FOR IMMEDIATE RELEASE
Decatur, GA—Kathleen M. O’Connor, who retired earlier this year as the William Marcellus McPheeters Professor of Old Testament at Columbia Theological Seminary, has two new books. She is the author of Jeremiah: Pain and Promise (Augsburg Fortress) and the co-editor of Breaking Bread, Building Justice: The Mission of the Church in the World of Hungers (VDM, Germany).
Six years in the making, Jeremiah: Pain and Promise, is the culmination of Dr. O’Connor’s trauma and disaster research, work supported by a Henry Luce III Fellowship. In this new book, she acknowledges that Jeremiah's emotional language can aggravate readers’ memories of pain. She also shows that Jeremiah is at once history and biography, documenting the ways an ancient community –and the prophet personally—sought to restore their collapsed political, social, and theological world. Both prophet and book provide a traumatized community a language to articulate disaster; move self-understanding from delusional security to identity as survivors; constitute individuals as responsible moral agents; portray God as equally afflicted by disaster; and invite a reconstruction of reality and of God’s relationship with them.
Breaking Bread, Building Justice: The Mission of the Church in the World of Hungers, is a collection of essays, which Dr. O’Connor edited with Mark Gray, an alumnus of Columbia Theological Seminary. In this book eight scholars and pastors from around the world explore from their own contexts the theme of "the mission of the church in a world of hungers." Collaborating through the seminary’s Campbell Scholars program, the group chose as the center of their study Isaiah 58, where breaking bread and building justice are central to God's presence. These essays contribute to understanding pressing matters of hunger, expanding pastoral awareness of the context in which churches minister, and broaden biblical and ethical resources for reflecting on the nature of missiology in our time.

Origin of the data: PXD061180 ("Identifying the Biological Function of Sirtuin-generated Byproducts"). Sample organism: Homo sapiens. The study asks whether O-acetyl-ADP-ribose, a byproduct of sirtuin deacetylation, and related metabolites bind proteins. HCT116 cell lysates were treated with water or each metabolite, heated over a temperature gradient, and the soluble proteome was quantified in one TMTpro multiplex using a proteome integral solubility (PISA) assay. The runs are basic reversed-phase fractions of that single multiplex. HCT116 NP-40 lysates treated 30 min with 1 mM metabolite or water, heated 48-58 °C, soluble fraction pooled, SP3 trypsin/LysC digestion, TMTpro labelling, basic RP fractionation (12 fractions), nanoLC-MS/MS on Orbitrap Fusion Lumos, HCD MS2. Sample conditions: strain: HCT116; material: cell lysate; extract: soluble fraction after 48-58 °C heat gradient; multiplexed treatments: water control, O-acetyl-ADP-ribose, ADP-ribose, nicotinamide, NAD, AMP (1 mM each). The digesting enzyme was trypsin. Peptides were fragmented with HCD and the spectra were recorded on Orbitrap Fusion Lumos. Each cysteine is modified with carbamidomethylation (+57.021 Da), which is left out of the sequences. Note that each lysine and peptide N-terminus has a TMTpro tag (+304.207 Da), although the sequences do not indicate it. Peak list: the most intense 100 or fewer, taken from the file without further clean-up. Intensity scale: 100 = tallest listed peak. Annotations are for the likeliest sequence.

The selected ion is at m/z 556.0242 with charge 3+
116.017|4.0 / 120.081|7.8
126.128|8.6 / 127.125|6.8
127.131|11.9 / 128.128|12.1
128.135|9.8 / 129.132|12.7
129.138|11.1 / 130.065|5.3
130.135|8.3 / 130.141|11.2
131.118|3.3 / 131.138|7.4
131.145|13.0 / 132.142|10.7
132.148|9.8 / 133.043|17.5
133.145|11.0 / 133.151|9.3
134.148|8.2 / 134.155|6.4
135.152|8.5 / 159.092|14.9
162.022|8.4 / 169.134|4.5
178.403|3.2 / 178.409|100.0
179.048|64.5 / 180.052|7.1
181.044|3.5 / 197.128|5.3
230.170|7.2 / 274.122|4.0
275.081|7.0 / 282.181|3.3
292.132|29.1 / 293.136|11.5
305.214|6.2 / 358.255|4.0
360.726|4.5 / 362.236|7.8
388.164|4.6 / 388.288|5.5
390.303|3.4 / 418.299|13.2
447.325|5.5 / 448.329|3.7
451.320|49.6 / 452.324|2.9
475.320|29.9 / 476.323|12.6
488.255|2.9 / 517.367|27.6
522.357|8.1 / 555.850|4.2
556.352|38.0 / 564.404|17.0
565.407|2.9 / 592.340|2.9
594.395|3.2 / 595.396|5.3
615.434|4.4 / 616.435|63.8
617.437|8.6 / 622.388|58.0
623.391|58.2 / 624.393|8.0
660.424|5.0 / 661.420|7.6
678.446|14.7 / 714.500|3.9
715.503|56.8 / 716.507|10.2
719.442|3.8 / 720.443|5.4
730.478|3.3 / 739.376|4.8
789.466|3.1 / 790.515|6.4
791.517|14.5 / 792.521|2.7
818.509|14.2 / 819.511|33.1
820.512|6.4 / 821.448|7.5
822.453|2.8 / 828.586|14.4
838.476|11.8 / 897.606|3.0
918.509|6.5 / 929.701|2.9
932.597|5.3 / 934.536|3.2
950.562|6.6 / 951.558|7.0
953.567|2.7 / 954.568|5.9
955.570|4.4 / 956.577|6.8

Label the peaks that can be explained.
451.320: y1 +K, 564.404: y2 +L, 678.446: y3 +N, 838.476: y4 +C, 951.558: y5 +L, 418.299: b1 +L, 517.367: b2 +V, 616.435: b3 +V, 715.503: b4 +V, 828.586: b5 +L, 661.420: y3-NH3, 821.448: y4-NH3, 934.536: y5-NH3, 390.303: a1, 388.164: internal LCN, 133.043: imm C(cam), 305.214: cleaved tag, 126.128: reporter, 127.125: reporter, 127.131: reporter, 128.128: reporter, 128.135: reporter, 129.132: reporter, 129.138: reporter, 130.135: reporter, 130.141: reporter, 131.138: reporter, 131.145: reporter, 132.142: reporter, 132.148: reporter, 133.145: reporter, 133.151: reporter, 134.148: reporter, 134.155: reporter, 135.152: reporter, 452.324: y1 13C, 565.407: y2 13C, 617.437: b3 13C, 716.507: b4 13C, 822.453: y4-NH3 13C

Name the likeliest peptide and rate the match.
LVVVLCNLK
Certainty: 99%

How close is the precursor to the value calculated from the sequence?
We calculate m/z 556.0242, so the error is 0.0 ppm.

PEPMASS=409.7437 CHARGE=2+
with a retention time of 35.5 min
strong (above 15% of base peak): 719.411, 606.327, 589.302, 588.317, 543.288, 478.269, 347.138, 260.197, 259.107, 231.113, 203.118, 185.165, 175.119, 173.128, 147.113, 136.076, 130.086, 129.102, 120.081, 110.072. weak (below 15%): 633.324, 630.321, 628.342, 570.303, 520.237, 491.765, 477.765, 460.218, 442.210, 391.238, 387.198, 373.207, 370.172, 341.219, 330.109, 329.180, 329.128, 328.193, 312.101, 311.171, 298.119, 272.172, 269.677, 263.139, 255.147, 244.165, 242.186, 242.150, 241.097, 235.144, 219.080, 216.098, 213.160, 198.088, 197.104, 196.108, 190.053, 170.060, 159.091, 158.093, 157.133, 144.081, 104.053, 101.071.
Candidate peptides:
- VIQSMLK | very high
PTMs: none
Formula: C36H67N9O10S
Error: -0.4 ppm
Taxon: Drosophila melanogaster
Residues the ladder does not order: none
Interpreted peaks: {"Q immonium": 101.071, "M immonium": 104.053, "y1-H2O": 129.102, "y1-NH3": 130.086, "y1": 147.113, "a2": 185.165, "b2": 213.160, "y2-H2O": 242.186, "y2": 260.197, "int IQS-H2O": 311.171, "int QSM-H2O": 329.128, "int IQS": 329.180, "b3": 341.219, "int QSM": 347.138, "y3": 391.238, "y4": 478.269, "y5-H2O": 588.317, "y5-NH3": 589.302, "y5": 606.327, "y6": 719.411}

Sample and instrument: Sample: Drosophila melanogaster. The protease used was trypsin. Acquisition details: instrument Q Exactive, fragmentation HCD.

Kathleen O’Connor is the author of Lamentations and the Tears of the World (2002) and commentaries on Lamentations and Jeremiah. She is the co-editor of Troubling Jeremiah (1999).
Columbia Theological Seminary, located in Decatur, GA, was established in 1828 and is one of 10 theological institutions of the Presbyterian Church (USA). The seminary offers seven graduate degree programs: Master of Divinity, Master of Arts (Theological Studies), Master of Arts in Practical Theology, Master of Theology, Doctor of Ministry, Doctor of Educational Ministry, and Doctor of Theology in Pastoral Counseling. Currently 421 students are enrolled, representing 30 denominations, 34 states, and 10 countries. More information about Columbia: http://www.ctsnet.edu.